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Re^3: $_ functions vs argument-using functions

by LanX (Bishop)
on Sep 09, 2013 at 19:12 UTC ( #1053084=note: print w/replies, xml ) Need Help??

in reply to Re^2: $_ functions vs argument-using functions
in thread $_ functions vs argument-using functions

> (e.g. map prefers such functions)

thats a misunderstanding, because the normal (ok nowadays recommended) way to use map is with a block using the default var. So "map prefers blocks"!

From this point of view writing map { f($_) } 1..3 is the canonical approach!

But this means overhead, because map calls now two functions in a row (the block means an anonymous function).

To avoid this, some experts prefer using the EXPR syntax  map f, 1..3 which is magic (which means a parsing exception introduced for DWIM and syntactic sugar).

Because a bareword in Perl almost always means a function call², if you need the function reference of f you need to write \&f, but some builtins like map and grep magically (sic) accept expressions.

Since you are replacing the block with f you have to mimic the behaviour to use $_ - a localized global variable - in the function body.¹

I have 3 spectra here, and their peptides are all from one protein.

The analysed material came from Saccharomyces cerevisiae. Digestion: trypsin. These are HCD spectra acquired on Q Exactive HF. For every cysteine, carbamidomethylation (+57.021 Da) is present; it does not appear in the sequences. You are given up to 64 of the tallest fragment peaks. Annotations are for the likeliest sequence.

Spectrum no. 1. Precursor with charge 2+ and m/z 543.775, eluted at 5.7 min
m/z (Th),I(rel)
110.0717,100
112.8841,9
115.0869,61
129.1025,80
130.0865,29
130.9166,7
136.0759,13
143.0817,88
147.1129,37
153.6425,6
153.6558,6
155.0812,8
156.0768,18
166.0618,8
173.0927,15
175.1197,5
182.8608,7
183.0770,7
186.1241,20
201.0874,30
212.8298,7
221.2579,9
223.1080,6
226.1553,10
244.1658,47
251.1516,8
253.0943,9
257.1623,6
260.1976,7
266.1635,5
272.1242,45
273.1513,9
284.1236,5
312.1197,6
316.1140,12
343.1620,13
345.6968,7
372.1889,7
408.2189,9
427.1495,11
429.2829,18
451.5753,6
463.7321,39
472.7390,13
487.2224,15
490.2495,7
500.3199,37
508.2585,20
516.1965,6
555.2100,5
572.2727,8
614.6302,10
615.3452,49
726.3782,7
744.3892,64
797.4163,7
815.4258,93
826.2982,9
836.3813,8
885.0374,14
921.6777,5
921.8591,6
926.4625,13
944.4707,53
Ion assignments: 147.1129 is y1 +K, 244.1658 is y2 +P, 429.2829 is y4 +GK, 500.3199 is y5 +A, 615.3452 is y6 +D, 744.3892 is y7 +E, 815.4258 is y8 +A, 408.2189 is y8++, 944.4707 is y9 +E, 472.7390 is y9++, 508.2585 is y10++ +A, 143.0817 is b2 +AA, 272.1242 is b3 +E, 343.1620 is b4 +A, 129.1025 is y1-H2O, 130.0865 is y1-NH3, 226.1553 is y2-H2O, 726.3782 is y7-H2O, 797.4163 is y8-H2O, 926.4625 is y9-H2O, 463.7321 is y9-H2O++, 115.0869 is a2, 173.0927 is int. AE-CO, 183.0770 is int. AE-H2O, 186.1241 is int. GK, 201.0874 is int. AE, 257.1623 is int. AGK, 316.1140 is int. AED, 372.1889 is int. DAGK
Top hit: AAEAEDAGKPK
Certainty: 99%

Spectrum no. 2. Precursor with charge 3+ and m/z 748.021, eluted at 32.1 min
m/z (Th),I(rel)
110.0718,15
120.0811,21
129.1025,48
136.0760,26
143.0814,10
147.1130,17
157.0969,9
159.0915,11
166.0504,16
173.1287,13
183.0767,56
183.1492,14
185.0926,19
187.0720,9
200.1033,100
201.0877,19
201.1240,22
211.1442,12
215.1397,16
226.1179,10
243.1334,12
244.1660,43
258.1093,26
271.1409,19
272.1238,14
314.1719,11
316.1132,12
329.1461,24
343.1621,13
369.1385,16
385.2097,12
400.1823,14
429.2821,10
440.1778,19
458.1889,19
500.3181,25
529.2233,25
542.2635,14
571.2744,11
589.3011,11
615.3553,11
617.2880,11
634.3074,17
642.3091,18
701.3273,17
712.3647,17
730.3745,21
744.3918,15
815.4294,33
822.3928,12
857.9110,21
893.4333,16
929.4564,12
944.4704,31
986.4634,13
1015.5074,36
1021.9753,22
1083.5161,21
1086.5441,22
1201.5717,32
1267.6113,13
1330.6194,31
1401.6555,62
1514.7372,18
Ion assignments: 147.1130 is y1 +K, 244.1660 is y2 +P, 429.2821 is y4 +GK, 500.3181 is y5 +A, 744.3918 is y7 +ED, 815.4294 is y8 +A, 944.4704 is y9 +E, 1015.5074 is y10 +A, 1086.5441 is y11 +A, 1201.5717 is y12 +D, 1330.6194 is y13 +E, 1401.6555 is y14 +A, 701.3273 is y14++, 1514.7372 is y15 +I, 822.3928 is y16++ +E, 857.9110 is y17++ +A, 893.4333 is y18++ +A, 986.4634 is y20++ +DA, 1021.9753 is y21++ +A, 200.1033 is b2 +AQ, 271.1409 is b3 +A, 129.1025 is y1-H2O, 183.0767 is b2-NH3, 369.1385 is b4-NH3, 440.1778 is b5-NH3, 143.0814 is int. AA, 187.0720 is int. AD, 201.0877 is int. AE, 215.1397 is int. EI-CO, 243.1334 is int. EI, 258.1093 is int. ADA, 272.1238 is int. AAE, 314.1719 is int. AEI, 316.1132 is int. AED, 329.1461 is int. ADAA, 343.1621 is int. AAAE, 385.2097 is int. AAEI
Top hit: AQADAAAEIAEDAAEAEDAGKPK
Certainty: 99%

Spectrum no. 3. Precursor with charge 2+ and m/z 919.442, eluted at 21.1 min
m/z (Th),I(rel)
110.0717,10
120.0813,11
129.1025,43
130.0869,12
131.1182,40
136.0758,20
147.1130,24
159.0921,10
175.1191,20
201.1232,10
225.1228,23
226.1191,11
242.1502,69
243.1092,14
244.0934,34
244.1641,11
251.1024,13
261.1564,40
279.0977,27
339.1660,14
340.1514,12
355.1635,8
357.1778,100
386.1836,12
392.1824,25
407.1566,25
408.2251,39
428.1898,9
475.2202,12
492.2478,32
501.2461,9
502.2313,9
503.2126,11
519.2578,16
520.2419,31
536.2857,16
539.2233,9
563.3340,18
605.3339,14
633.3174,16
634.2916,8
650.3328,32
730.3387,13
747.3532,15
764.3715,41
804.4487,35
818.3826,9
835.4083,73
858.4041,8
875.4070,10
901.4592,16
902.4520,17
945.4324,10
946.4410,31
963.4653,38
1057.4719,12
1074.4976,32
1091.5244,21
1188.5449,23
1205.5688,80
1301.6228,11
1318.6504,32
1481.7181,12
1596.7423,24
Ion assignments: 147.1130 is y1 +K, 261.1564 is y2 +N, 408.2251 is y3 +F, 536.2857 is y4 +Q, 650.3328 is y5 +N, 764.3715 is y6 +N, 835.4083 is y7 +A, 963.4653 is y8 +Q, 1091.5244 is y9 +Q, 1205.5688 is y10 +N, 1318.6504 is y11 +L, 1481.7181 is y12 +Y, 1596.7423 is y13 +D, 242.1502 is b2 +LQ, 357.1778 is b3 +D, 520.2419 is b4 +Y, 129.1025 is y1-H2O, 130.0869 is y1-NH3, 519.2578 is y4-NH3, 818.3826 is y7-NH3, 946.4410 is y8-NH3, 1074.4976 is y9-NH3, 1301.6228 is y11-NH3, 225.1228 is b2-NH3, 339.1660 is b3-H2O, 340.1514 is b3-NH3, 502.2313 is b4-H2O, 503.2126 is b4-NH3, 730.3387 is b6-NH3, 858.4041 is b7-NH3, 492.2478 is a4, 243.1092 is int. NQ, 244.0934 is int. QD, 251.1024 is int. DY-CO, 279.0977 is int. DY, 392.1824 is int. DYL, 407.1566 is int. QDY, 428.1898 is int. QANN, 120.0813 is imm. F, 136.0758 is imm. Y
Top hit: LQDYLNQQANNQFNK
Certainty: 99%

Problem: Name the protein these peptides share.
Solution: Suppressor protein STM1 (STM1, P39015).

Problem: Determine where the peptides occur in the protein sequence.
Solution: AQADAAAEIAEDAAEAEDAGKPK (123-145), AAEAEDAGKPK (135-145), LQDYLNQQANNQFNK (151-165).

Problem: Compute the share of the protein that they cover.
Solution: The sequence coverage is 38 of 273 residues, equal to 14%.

Your problems understanding all of this derive from the fact that you are starting with the rare syntax exceptions.

Clearer now?

(BTW: I always wanted to write a cross-manual explaining Perl vs JS, to highlight the details in both languages, but somehow all people told me there is no need... )

Cheers Rolf

( addicted to the Perl Programming Language)

¹) The trick with the (_) prototype is rather new, it passes $_ into @_ if an argument is missing.

²) opposed to languages like JavaScript where a bare f is ALWAYS the reference of function f(a,b,c){ ... }


if you are interested in functional programming, try having a look into *Higher Order Perl* - you can download it for free.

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Re^4: $_ functions vs argument-using functions
by tobyink (Abbot) on Sep 09, 2013 at 21:26 UTC

    "But this means overhead, because map calls now two functions in a row (the block means an anonymous function)."